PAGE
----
After working on the stage for a while he ventured into films and television, starring in the sci-fi kinky, black comedy “A Boy and His Dog” in 1975. A MovieZoot watchlist film of the week, “A Boy and His Dog” is set in 2024 in an apocalyptic wasteland in the Southwest following WWiV. Johnson’s sex-starved main character, Vic, is accompanied by his telepathic dog, Blood, a “rover” that searches for women (to serve Vic’s carnal needs), supplies and enemies. It is based on Sci-fi writer, Harlan Ellison’s story. Even though the plot is stranger than strange, this cult classic ends up consistently on lists of the top science fiction films of all time. It is said to have served as inspiration for “Mad Max.”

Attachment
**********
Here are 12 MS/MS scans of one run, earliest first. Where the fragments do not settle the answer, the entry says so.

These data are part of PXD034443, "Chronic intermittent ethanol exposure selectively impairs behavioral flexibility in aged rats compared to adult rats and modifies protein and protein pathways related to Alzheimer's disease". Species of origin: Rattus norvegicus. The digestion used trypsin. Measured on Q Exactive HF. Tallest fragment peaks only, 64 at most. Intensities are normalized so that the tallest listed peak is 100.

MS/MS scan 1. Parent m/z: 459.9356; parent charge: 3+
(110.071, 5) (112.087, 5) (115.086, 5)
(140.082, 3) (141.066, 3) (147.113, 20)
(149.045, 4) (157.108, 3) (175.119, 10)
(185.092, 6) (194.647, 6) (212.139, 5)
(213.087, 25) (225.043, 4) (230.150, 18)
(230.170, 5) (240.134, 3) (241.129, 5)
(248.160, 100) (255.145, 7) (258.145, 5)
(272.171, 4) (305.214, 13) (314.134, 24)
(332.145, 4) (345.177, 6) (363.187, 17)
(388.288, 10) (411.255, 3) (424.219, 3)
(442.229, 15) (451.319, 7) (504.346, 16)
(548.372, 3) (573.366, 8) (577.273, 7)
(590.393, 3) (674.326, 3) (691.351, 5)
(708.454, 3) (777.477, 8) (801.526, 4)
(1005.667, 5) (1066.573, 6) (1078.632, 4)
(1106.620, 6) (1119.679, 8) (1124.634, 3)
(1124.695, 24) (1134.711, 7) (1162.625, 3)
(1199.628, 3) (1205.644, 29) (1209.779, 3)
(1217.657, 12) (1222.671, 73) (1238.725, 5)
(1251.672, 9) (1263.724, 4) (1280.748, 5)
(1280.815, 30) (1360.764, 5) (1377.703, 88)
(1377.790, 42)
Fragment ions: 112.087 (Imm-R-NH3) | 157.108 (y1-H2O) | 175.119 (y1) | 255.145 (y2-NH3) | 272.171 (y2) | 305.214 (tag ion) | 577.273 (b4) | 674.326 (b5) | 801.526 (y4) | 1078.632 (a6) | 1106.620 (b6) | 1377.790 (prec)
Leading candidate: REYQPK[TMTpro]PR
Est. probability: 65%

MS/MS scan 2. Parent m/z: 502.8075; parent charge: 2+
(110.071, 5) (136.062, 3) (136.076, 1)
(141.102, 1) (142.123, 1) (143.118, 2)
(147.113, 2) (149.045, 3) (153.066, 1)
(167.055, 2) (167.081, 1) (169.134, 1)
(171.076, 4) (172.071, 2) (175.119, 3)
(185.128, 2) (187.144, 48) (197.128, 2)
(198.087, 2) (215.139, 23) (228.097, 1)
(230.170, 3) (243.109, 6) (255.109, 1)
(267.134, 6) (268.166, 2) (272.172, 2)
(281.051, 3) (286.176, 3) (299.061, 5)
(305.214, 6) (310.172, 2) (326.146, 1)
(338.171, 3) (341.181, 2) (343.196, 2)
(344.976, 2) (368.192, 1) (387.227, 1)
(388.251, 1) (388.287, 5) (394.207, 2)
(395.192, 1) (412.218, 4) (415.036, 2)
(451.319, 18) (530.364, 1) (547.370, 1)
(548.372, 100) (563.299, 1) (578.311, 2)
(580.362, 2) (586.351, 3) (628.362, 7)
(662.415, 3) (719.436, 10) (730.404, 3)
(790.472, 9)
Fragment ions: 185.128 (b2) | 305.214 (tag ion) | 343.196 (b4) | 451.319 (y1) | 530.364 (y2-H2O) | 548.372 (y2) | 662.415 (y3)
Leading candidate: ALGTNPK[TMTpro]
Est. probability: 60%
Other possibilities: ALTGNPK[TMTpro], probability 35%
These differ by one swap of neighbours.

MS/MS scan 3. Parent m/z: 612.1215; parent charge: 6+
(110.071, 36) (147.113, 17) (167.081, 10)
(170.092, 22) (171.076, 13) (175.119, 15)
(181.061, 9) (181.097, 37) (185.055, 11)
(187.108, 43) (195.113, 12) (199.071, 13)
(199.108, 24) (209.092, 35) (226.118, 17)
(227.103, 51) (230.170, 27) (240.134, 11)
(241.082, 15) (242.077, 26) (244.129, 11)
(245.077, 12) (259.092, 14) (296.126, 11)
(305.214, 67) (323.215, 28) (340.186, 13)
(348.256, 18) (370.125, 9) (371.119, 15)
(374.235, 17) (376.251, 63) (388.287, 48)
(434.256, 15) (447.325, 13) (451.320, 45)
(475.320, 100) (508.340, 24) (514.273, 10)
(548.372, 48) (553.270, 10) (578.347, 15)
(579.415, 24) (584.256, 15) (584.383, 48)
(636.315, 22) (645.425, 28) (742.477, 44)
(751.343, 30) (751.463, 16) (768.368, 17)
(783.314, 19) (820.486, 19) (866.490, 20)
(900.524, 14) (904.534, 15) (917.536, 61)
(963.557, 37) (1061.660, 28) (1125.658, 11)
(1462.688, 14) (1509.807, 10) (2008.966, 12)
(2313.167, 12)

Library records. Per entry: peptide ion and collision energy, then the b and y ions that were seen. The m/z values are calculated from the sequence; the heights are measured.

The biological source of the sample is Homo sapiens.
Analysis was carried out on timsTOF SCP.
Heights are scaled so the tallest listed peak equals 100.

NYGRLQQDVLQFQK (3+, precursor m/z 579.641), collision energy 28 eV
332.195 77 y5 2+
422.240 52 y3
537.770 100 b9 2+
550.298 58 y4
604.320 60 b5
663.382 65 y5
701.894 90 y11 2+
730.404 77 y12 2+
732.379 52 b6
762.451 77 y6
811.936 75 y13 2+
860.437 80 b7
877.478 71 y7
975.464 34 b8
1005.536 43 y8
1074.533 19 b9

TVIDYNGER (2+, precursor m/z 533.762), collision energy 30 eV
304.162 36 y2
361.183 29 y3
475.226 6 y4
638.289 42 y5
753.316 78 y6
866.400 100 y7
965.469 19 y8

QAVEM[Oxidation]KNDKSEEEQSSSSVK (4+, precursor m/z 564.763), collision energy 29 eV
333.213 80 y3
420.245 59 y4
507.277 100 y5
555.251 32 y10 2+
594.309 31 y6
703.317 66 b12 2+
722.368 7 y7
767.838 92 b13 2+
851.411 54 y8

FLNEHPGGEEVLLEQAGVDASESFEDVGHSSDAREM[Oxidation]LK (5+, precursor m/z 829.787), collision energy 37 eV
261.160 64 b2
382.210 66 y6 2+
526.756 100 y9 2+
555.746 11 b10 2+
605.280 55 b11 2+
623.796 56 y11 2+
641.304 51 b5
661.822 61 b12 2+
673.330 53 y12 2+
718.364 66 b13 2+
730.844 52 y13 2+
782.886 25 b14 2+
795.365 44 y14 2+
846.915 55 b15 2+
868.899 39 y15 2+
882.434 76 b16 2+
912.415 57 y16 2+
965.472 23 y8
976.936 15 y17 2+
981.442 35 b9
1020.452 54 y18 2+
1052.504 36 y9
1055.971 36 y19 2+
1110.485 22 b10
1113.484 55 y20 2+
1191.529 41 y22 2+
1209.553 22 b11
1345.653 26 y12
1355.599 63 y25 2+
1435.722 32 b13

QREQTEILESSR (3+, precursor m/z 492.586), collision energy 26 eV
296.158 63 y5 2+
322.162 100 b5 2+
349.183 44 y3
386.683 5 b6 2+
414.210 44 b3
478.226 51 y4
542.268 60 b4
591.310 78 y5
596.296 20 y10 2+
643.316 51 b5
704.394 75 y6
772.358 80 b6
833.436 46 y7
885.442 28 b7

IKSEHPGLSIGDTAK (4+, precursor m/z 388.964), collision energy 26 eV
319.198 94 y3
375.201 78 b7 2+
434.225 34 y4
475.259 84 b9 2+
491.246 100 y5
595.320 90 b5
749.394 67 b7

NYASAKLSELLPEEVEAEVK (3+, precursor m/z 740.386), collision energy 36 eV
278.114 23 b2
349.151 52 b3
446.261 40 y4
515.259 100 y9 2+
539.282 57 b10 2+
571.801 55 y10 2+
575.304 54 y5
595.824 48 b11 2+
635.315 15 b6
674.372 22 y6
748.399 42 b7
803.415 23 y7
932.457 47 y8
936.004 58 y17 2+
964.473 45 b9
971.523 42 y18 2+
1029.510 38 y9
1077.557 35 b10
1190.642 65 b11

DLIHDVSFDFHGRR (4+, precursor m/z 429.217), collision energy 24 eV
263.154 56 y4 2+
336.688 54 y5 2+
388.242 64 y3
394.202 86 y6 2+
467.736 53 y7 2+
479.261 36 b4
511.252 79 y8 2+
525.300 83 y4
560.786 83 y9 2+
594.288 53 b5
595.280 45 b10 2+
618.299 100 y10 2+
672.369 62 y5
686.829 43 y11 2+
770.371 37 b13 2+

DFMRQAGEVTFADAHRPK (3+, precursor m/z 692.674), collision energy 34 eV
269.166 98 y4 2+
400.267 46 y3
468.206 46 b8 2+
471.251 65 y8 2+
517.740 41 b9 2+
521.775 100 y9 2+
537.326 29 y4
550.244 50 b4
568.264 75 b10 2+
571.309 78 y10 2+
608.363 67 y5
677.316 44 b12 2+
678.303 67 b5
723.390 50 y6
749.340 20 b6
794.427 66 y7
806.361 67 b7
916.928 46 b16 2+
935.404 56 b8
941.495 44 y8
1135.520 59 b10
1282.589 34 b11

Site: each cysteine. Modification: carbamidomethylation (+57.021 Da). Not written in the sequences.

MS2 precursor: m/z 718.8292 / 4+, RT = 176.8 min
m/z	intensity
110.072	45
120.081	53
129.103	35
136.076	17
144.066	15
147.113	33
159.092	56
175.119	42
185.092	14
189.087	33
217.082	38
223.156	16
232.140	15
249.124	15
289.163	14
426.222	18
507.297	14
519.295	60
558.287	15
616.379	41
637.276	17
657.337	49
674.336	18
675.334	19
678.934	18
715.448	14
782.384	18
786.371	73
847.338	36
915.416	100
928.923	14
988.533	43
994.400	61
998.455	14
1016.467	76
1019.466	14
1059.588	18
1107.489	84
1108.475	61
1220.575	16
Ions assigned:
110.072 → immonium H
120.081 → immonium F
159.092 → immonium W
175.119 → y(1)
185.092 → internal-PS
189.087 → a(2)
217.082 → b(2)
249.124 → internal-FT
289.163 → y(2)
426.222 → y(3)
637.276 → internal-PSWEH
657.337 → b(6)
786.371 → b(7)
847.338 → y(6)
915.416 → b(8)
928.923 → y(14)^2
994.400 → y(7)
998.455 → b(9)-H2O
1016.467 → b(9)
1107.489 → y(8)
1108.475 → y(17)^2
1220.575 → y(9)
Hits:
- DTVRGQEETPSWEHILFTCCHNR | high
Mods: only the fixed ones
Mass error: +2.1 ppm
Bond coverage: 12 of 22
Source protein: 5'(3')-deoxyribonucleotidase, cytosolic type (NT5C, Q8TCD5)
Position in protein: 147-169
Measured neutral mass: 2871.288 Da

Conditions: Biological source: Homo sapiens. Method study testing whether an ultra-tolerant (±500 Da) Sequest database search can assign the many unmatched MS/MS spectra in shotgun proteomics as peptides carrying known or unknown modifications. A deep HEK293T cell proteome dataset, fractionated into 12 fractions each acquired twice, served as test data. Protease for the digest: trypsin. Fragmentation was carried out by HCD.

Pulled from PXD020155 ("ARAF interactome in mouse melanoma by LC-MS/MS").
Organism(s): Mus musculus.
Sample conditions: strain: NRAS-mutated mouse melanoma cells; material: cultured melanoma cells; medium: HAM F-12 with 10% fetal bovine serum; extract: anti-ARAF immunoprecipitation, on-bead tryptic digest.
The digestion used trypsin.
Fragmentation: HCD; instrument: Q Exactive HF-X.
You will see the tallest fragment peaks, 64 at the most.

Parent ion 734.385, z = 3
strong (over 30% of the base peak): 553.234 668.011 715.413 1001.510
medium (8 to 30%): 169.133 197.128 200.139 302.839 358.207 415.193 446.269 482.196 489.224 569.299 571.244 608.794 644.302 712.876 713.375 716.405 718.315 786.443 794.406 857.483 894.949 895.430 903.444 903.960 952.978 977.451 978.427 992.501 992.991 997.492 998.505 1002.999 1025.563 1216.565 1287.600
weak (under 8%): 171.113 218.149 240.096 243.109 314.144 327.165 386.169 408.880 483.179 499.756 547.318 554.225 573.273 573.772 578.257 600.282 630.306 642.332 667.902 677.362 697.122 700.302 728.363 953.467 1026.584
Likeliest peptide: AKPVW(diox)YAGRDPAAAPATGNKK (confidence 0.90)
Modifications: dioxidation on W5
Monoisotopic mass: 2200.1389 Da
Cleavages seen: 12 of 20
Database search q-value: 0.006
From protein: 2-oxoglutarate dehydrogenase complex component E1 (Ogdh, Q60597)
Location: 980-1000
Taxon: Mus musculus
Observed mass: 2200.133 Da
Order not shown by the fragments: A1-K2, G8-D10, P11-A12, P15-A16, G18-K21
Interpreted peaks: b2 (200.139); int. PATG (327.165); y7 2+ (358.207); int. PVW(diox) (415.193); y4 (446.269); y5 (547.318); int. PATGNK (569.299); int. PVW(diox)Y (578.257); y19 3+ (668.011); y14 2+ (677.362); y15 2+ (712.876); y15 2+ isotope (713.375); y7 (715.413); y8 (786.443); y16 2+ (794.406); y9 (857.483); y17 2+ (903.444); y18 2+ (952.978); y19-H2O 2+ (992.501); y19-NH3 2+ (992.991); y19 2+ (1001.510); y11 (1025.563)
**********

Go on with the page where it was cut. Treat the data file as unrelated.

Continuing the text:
Don Johnson with Demi MooreDuring the late 1960s and early 70s, Johnson had two short-lived marriages that were annulled. Johnson lived a bit of “Lolita” story with his love, Melanie Griffith. Her mother, Hitchcock “It” girl, Tippi Hedren, who co-starred with him in “The Harrad Experiment” (1973), gave Johnson permission to date her daughter despite the fact that she was only 14 and he was 22. When Griffith was 15, they began living together in a house in Laurel Canyon. On her 18th birthday, they became engaged, and in January 1976 they married for the first time, but divorced in July. In the 1980s, Johnson lived with actress Patti D’Arbanville and they had a son. He was also romantically involved with Barbara Streisand, with whom he recorded a chart-topping duet, “Til I loved You” in 1989. He even recorded his own marginally successful album, “Heartbeat.” Johnson and Griffith reunited in 1989 and had a daughter, actress Dakota Johnson, who was born October 4, 1989. He remarried Griffith in 1989, but they divorced in 1996 when she fell for Antonio Banderas. Johnson and his current fifth wife Kelly Phleger married in 1999 and they have three children.